When treating IBS, symptom relief while achieving and maintaining good nutritional health are the primary goals. Treatment needs to be individualized, but typically includes medications, carefully selected diet and eating habits, pain management, and, in some cases, supplements.
Medications prescribed for IBS depend on the symptoms, but the following are some of the commonly prescribed medications:
• For pain, antispasmodic medications are taken before a meal to decrease the reactivity of the bowel. Consult with your physician about which medications to take. People wishing to avoid prescription and over-the-counter drugs can try peppermint oil capsules or tea during meals. However, if your athlete is experiencing heartburn, you should not use peppermint oil because it can aggravate this condition.
• For diarrhea, products containing loperamide, cholestyramine (cholestyramine is available by prescription), and bismuth are useful. Again, consult with a physician.
• For constipation related to IBS, treatment is similar to normal constipation, with recommendations that athletes add the following to their diets as necessary: fiber, osmotic laxatives, stool softeners, and cisapride (cisapride is available by prescription).
• To decrease intestinal sensitivity to food, activity, and stress, tricyclic antidepressants are sometimes prescribed.
Nutrition solutions to IBS begin with the elimination of foods that can trigger symptoms. Potential trigger foods include fried foods, dried beans, caffeine, carbonated beverages, alcohol, cabbage-family vegetables, sugar alcohols (sorbitol, mannitol in sugar-free products, apple juice), fructose (in fruits and juices), and lactose.
The goal is not to eliminate all the foods listed above. Instead, encourage the athlete to pick those eaten most frequently, and remove them from the diet for two weeks to see if there is a difference in symptoms. Then, reintroduce these foods and see what happens. The emphasis should be on what your athletes can have, not what they can't have. Whenever experimenting with the diet as described above, have your athletes make any changes gradually. The bowel is already in a super sensitive state, so making sweeping changes in diet almost always leads to more symptoms. Proceed slowly, one bite at a time, and one food at a time.
Since outside stress can trigger IBS, it is very important to make mealtimes relaxed and as stress free as possible. Affected athletes should sit down, turn off the computer, avoid the phone, and try to concentrate on enjoying the food. In addition, work with the athletes to help them establish an eating schedule.
Pain management for IBS is important. If your athlete is very uncomfortable after meals, he or she may want to try a heating pad or hot water bottle wrapped in a towel on the abdomen. The warmth may help to lessen abdominal spasms and decrease pain. Some people find that relaxation techniques such as biofeedback and deep breathing can help with pain management. Progressive muscle relaxation can help athletes to learn how to calm the gut.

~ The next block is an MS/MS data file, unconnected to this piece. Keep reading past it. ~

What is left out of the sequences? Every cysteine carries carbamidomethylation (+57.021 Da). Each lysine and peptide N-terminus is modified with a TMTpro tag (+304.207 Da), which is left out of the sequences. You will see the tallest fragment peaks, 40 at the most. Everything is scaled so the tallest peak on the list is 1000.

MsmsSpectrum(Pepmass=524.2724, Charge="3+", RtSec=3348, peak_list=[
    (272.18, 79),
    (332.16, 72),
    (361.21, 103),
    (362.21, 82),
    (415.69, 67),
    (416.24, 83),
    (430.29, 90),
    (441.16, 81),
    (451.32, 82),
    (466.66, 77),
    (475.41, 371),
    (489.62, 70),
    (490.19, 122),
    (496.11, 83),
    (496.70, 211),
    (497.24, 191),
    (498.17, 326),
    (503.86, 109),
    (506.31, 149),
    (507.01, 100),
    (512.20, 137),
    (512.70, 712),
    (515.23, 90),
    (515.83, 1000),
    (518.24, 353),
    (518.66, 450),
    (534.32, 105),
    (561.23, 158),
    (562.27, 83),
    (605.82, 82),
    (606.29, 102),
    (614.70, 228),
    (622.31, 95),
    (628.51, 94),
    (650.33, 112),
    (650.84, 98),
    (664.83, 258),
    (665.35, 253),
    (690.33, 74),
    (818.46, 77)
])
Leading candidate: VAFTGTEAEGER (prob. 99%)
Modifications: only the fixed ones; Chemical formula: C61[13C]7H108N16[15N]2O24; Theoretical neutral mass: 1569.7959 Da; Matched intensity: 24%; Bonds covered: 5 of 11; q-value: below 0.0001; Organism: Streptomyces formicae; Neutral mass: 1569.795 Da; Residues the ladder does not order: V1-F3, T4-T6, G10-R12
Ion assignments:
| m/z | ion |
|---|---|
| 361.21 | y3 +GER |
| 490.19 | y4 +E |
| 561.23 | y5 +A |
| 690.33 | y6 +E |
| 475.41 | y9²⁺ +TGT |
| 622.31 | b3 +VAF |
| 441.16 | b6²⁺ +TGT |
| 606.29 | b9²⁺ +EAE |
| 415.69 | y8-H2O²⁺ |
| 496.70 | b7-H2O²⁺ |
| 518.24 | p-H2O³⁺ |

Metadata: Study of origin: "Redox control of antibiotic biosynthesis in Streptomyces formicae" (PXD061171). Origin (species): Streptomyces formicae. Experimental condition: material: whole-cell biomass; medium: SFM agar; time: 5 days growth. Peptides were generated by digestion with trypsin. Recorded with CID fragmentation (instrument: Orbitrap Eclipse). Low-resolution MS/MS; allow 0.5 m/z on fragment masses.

Some people find that when they are in pain, but don't need to rush to the bathroom, physical exercise can be an effective diversion. When one exercises, blood circulates to other areas of the body away from the bowel. Exercise may help to normalize intestinal contractions. A pleasant walk, a swim, or even a bike ride may help. Exercises such as T'ai Chi and yoga can also be very soothing to the gut.
There are several supplements that may be of benefit in reducing abdominal pain, but one must experiment gradually, trying one item at a time to see if there is any symptom relief. For example, some people have found relief with enteric coated peppermint oil capsules. The dosage is 0.2 ml of peppermint oil taken three times a day, 15 to 30 minutes before meals.
Chamomile can also be useful for decreasing abdominal spasms. A tablespoon of the dried herb can be mixed with eight ounces of boiling water and consumed as a tea. To make a medicinal tea, pour eight ounces of boiling water over the herb, cover, and let stand for five to 10 minutes, then strain and drink. The tea can be consumed up to four times a day. If your athletes have hay fever or are sensitive to pollens, they should not use chamomile.
Some people have found that probiotics can be extremely helpful. Probiotics are friendly bacteria that live in the digestive tract. They may help to alleviate the symptoms of IBS. The most well known probiotics are acidophilus and bifidum which are commonly found in yogurts with live cultures. Probiotic supplements should contain 4-10 billion CFUs (Colony Forming Units). Since probiotics are alive, be sure to check the expiration date on the package and check the label to see if you need to refrigerate the supplement. Encourage athletes to use yogurt with live active cultures.